Our History: Mara Conservancy and the Mara Triangle

In 1994, management of the Maasai Mara National Reserve was divided into the eastern side managed by the Narok County Council, and the northwestern sector (the Mara Triangle), then managed by the Trans Mara County Council. The Mara Triangle is 510 km2, representing about a third of the entire Reserve.

By the end of the 1990s, infrastructure, equipment and roads in the Mara Triangle were in disrepair. There were inoperable vehicles, low staff morale, missing and misallocated gate revenue, and rampant poaching. The buildings situated at the Headquarters at Iseiya and Oloololo Gate, and the outposts of Purungat Bridge and Ngiro-are had disintegrated and there was no running water nor functioning sanitation. The main road network, which had been constructed in the 1980s, had all but disappeared due to negligence and unregulated off-road driving had created a proliferation of tracks in the central part of the Mara Triangle.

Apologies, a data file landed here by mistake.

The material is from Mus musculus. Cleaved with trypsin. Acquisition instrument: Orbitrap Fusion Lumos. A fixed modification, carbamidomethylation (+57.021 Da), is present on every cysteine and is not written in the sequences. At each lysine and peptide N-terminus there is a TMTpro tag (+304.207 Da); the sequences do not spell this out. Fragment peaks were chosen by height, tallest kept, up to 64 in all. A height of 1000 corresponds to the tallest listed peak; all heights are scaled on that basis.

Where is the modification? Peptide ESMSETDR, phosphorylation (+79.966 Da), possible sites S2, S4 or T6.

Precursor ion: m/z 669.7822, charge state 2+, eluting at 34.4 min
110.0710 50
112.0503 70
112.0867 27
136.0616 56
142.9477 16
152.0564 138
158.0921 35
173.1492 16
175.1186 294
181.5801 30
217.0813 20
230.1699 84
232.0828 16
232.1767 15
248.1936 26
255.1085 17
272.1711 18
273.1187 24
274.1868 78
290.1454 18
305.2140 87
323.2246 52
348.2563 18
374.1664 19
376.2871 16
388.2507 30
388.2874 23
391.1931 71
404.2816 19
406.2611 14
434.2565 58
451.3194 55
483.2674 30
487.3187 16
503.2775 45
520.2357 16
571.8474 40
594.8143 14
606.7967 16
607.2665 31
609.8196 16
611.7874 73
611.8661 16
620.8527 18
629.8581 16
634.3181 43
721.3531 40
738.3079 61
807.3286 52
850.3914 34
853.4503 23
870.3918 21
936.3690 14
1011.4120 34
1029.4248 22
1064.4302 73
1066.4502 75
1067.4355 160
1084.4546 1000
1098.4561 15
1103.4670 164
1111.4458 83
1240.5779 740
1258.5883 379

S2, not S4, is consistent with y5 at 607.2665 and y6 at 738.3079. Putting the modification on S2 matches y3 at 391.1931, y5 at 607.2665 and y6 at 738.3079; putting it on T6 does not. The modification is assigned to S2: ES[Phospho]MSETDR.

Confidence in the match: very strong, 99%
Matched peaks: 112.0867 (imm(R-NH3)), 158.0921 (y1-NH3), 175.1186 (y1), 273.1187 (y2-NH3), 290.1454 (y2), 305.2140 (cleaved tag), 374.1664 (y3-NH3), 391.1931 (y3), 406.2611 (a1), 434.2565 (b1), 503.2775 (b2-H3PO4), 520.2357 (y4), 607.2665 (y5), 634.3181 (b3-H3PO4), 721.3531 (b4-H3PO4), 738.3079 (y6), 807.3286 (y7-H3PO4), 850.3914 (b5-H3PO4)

Often not paid for months, only one-third of the staff compliment was present at any one time. There were several private sets of park entrance tickets and recognised revenue was approximately 20% of the potential. Only one third of the Mara Triangle was considered secure, with the remainder unvisited by security staff and tourists. In these areas poaching and illegal grazing were out of control, with thousands of wild animals being killed annually. Cattle theft along the escarpment was also a frequent occurrence.

THE WAY FORWARD FOR MARA TRIANGLE

In the year 2000, several of the local leaders became concerned about levels of mismanagement in the Mara Triangle, and as a result, Mara Conservancy, a not-for-profit management company, was established to manage the Triangle in collaboration with the Trans Mara County Council.

A five-year management agreement was signed on May 25, 2001, and the Mara Conservancy started operations in the Mara Triangle on the June 12, 2001. This created the first public/private sector partnership of its kind in the region and has led to an active and cooperative partnership between conservation professionals and the local Maasai community that endeavours to improve the conservation and management of one of the most visited and well-known protected areas in the world.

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